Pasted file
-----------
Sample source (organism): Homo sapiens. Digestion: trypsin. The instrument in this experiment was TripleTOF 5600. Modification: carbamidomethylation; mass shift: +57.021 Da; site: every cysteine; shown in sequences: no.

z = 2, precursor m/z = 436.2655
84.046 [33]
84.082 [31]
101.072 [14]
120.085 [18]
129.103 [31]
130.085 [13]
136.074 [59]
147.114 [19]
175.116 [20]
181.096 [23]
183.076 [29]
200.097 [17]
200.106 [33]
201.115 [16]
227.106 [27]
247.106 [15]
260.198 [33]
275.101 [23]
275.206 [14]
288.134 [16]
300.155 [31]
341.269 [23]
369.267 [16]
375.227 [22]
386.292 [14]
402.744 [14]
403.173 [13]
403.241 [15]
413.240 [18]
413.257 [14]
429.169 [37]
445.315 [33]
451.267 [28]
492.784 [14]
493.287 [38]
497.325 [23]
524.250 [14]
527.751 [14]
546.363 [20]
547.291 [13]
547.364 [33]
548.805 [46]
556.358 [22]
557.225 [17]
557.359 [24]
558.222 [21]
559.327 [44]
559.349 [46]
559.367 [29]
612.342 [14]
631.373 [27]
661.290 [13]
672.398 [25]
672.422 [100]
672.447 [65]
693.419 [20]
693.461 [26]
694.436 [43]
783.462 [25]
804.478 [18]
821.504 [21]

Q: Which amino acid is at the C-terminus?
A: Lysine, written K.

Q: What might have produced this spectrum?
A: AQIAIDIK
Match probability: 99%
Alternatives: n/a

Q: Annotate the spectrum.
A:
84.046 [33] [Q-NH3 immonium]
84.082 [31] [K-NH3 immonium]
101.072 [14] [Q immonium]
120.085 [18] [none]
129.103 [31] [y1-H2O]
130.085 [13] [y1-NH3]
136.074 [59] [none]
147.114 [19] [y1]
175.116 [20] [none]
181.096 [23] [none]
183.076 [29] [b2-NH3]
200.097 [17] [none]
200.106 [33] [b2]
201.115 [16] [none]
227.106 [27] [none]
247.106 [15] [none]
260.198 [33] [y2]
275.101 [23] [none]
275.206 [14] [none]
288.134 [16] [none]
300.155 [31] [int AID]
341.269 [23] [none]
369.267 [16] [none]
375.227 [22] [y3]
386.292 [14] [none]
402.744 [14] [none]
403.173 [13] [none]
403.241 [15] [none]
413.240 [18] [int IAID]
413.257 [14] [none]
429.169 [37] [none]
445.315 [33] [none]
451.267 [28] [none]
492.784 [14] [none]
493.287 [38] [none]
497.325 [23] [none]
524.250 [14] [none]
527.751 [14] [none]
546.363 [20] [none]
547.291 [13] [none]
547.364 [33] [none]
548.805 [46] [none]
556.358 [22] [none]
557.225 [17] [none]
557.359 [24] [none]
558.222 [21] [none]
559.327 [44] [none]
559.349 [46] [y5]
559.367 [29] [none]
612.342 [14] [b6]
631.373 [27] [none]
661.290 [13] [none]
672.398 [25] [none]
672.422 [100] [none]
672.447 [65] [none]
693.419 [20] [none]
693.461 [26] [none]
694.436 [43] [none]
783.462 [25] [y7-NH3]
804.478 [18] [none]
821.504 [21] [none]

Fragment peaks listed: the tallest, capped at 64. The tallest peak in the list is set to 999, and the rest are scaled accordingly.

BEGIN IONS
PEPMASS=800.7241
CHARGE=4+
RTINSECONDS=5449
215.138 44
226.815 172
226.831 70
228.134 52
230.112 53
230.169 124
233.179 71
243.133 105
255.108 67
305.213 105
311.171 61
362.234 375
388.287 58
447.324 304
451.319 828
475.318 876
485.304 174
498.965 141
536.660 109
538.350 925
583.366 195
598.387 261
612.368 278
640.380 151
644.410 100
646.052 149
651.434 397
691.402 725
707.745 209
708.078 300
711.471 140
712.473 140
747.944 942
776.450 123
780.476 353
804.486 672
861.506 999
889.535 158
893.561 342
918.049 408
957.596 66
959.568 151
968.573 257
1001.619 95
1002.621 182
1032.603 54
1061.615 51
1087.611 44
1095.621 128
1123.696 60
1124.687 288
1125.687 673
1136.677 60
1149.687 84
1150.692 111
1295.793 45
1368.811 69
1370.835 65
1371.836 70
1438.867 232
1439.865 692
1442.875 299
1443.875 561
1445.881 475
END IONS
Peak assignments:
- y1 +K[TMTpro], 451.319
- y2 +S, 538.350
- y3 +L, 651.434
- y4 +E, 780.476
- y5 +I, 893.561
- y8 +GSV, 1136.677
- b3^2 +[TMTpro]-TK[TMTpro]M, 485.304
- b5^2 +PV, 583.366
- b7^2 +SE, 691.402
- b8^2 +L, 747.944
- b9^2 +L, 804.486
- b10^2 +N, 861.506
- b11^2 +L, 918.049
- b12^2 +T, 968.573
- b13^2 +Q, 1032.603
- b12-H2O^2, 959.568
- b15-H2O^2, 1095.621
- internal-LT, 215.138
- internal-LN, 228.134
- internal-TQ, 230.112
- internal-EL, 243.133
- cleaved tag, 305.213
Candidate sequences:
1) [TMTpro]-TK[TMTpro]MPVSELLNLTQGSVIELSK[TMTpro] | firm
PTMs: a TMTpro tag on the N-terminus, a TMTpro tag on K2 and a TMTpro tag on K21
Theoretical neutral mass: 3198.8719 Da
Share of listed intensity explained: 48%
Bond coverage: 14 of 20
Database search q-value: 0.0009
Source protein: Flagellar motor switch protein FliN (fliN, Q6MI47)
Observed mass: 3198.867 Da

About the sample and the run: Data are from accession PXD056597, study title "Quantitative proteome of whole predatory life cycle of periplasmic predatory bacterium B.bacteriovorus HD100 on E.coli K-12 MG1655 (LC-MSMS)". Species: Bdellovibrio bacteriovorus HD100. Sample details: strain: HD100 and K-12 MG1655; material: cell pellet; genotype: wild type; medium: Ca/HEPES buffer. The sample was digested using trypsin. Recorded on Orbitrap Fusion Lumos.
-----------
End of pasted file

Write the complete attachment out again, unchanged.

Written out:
Sample source (organism): Homo sapiens. Digestion: trypsin. The instrument in this experiment was TripleTOF 5600. Modification: carbamidomethylation; mass shift: +57.021 Da; site: every cysteine; shown in sequences: no.

z = 2, precursor m/z = 436.2655
84.046 [33]
84.082 [31]
101.072 [14]
120.085 [18]
129.103 [31]
130.085 [13]
136.074 [59]
147.114 [19]
175.116 [20]
181.096 [23]
183.076 [29]
200.097 [17]
200.106 [33]
201.115 [16]
227.106 [27]
247.106 [15]
260.198 [33]
275.101 [23]
275.206 [14]
288.134 [16]
300.155 [31]
341.269 [23]
369.267 [16]
375.227 [22]
386.292 [14]
402.744 [14]
403.173 [13]
403.241 [15]
413.240 [18]
413.257 [14]
429.169 [37]
445.315 [33]
451.267 [28]
492.784 [14]
493.287 [38]
497.325 [23]
524.250 [14]
527.751 [14]
546.363 [20]
547.291 [13]
547.364 [33]
548.805 [46]
556.358 [22]
557.225 [17]
557.359 [24]
558.222 [21]
559.327 [44]
559.349 [46]
559.367 [29]
612.342 [14]
631.373 [27]
661.290 [13]
672.398 [25]
672.422 [100]
672.447 [65]
693.419 [20]
693.461 [26]
694.436 [43]
783.462 [25]
804.478 [18]
821.504 [21]

Q: Which amino acid is at the C-terminus?
A: Lysine, written K.

Q: What might have produced this spectrum?
A: AQIAIDIK
Match probability: 99%
Alternatives: n/a

Q: Annotate the spectrum.
A:
84.046 [33] [Q-NH3 immonium]
84.082 [31] [K-NH3 immonium]
101.072 [14] [Q immonium]
120.085 [18] [none]
129.103 [31] [y1-H2O]
130.085 [13] [y1-NH3]
136.074 [59] [none]
147.114 [19] [y1]
175.116 [20] [none]
181.096 [23] [none]
183.076 [29] [b2-NH3]
200.097 [17] [none]
200.106 [33] [b2]
201.115 [16] [none]
227.106 [27] [none]
247.106 [15] [none]
260.198 [33] [y2]
275.101 [23] [none]
275.206 [14] [none]
288.134 [16] [none]
300.155 [31] [int AID]
341.269 [23] [none]
369.267 [16] [none]
375.227 [22] [y3]
386.292 [14] [none]
402.744 [14] [none]
403.173 [13] [none]
403.241 [15] [none]
413.240 [18] [int IAID]
413.257 [14] [none]
429.169 [37] [none]
445.315 [33] [none]
451.267 [28] [none]
492.784 [14] [none]
493.287 [38] [none]
497.325 [23] [none]
524.250 [14] [none]
527.751 [14] [none]
546.363 [20] [none]
547.291 [13] [none]
547.364 [33] [none]
548.805 [46] [none]
556.358 [22] [none]
557.225 [17] [none]
557.359 [24] [none]
558.222 [21] [none]
559.327 [44] [none]
559.349 [46] [y5]
559.367 [29] [none]
612.342 [14] [b6]
631.373 [27] [none]
661.290 [13] [none]
672.398 [25] [none]
672.422 [100] [none]
672.447 [65] [none]
693.419 [20] [none]
693.461 [26] [none]
694.436 [43] [none]
783.462 [25] [y7-NH3]
804.478 [18] [none]
821.504 [21] [none]

Fragment peaks listed: the tallest, capped at 64. The tallest peak in the list is set to 999, and the rest are scaled accordingly.

BEGIN IONS
PEPMASS=800.7241
CHARGE=4+
RTINSECONDS=5449
215.138 44
226.815 172
226.831 70
228.134 52
230.112 53
230.169 124
233.179 71
243.133 105
255.108 67
305.213 105
311.171 61
362.234 375
388.287 58
447.324 304
451.319 828
475.318 876
485.304 174
498.965 141
536.660 109
538.350 925
583.366 195
598.387 261
612.368 278
640.380 151
644.410 100
646.052 149
651.434 397
691.402 725
707.745 209
708.078 300
711.471 140
712.473 140
747.944 942
776.450 123
780.476 353
804.486 672
861.506 999
889.535 158
893.561 342
918.049 408
957.596 66
959.568 151
968.573 257
1001.619 95
1002.621 182
1032.603 54
1061.615 51
1087.611 44
1095.621 128
1123.696 60
1124.687 288
1125.687 673
1136.677 60
1149.687 84
1150.692 111
1295.793 45
1368.811 69
1370.835 65
1371.836 70
1438.867 232
1439.865 692
1442.875 299
1443.875 561
1445.881 475
END IONS
Peak assignments:
- y1 +K[TMTpro], 451.319
- y2 +S, 538.350
- y3 +L, 651.434
- y4 +E, 780.476
- y5 +I, 893.561
- y8 +GSV, 1136.677
- b3^2 +[TMTpro]-TK[TMTpro]M, 485.304
- b5^2 +PV, 583.366
- b7^2 +SE, 691.402
- b8^2 +L, 747.944
- b9^2 +L, 804.486
- b10^2 +N, 861.506
- b11^2 +L, 918.049
- b12^2 +T, 968.573
- b13^2 +Q, 1032.603
- b12-H2O^2, 959.568
- b15-H2O^2, 1095.621
- internal-LT, 215.138
- internal-LN, 228.134
- internal-TQ, 230.112
- internal-EL, 243.133
- cleaved tag, 305.213
Candidate sequences:
1) [TMTpro]-TK[TMTpro]MPVSELLNLTQGSVIELSK[TMTpro] | firm
PTMs: a TMTpro tag on the N-terminus, a TMTpro tag on K2 and a TMTpro tag on K21
Theoretical neutral mass: 3198.8719 Da
Share of listed intensity explained: 48%
Bond coverage: 14 of 20
Database search q-value: 0.0009
Source protein: Flagellar motor switch protein FliN (fliN, Q6MI47)
Observed mass: 3198.867 Da

About the sample and the run: Data are from accession PXD056597, study title "Quantitative proteome of whole predatory life cycle of periplasmic predatory bacterium B.bacteriovorus HD100 on E.coli K-12 MG1655 (LC-MSMS)". Species: Bdellovibrio bacteriovorus HD100. Sample details: strain: HD100 and K-12 MG1655; material: cell pellet; genotype: wild type; medium: Ca/HEPES buffer. The sample was digested using trypsin. Recorded on Orbitrap Fusion Lumos.